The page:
As businesses and restaurants slowly begin reopening, we cannot help but reflect on the resilience of kitchen exhaust cleaners and the restaurant industry. You see, Omni Containment Systems is a little different than other companies who have distributors in their networks; this is because we actively try to work with our distributors shoulder to shoulder. Our goal here is to create solutions that will help keep restaurants safe, are easy-to-use, and efficient. As kitchens were shutting down by the masses a year ago, it was no secret that restaurants around the globe were suffering. Kitchens shut down, restaurants transitioned to curbside pickup, and many scheduled kitchen exhaust cleanings were cancelled.

Abrupt closings of full-service restaurants across the United States caused most of these businesses to immediately cancel all upcoming services, including hood cleanings and fire suppression inspections. One of our distributors, Clarence and Erica Dorsett, owners of First State Hood & Duct, was facing a harsh reality that revenue was down 50%. We are happy to report that the Dorsett’s were able to survive the pandemic even when their clients were struggling. This month, we are going to relay their remarkable journey in partnering with Omni Containment Systems.

First State Hood & Duct

Prior to the pandemic, the Dorsett’s were eleven years into the kitchen exhaust industry and had become self-sustaining. Clarence had worked in lawn maintenance for the city and originally

started with a small lawn care business. However, Clarence met with a friend who invited him to go get certified as a hood cleaner in Tennessee. After, he and Erica decided to start First State Hood & Duct.

Even with their experience as entrepreneurs, they quickly learned that the kitchen exhaust cleaning industry presented new, unique challenges. When they first started First State Hood & Duct, they realized that the two established hood cleaning businesses in Delaware, at the time, had been there for decades and offered more services. In addition, many of the businesses knew these companies and were loyal to them. That is when they first learned the value of collaboration and partnerships.

Collaboration Over Competition

One day, shortly after their business had launched, Erica received a call from one of her customers asking if they installed kitchen exhaust hoods. This was not a service that First State Hood & Duct did at the time, but she remembered a business owner who had denied their hood cleaning services because they wanted to stay with the company who had installed the system. Luckily for her current customer, she had received the name of the company who installed the hood system. She referred her customer to this company for the installation. Erica did this several times for other customers who needed a new hood installed.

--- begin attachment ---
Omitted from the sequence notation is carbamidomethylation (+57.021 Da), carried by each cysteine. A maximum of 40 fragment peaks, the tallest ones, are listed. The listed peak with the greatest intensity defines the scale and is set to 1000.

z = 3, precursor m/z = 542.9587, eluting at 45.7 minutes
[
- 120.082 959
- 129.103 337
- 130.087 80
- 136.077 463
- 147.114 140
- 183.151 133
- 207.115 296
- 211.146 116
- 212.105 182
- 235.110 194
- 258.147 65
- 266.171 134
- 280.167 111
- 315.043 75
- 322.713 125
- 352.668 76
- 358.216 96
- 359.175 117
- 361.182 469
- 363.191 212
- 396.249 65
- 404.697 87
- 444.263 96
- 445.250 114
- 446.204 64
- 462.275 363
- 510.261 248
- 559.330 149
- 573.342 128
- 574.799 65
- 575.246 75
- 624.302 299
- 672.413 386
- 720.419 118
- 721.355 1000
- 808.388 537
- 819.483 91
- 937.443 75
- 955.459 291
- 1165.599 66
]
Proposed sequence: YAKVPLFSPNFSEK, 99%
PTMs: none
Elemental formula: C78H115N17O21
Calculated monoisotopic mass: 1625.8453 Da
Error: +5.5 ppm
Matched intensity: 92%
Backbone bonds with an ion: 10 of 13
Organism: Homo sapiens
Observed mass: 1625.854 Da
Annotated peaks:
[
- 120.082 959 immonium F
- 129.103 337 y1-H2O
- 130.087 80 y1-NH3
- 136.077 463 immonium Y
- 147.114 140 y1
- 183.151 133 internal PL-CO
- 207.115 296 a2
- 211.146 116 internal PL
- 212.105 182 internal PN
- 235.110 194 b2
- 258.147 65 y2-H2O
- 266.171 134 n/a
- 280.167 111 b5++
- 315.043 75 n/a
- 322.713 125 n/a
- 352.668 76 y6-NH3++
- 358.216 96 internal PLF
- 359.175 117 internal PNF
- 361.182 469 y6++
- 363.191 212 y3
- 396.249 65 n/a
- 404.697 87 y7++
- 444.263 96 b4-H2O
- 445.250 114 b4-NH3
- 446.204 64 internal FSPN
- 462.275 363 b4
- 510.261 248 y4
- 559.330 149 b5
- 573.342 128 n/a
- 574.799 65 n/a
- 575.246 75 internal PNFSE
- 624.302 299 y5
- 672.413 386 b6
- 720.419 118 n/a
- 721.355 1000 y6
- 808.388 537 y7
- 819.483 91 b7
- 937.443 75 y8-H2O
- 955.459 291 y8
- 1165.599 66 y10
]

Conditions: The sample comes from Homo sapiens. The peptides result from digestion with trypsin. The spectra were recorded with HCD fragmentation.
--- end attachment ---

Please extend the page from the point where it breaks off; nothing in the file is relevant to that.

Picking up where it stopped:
The action of collaboration over competition caught the attention of Mike Woodie, owner of Quality III Fire Protection, who had received several referrals from the Dorsett’s. He reached out to meet with the Dorsett’s and began to mentor them in the beginning of their entrepreneurial journey. They formed a deep friendship over the years. Mike would refer some hood cleaning business to First State Hood & Duct, and the Dorsett’s would refer some ANSUL and fire protection services to Quality III Fire Protection. After working together for five years, Woodie retired, and First State Hood & Duct blossomed into a self-sustained small business. From that day forward, Woodie and the Dorsett’s have maintained their friendship.

The Pandemic

Then, COVID-19 hit. Restaurants immediately began cancelling their kitchen exhaust cleaning services and fire suppression inspections that were scheduled to be cleaned between March and May. First State Hood & Duct first felt it in New Jersey where the government started shutting down businesses immediately, and then it started to trickle into Delaware. Like so many hood cleaners at the time, First State Hood & Duct, as a partnership LLC, did not qualify for the Paycheck Protection Program and they did not qualify for unemployment when it was opened to sole proprietor business owners.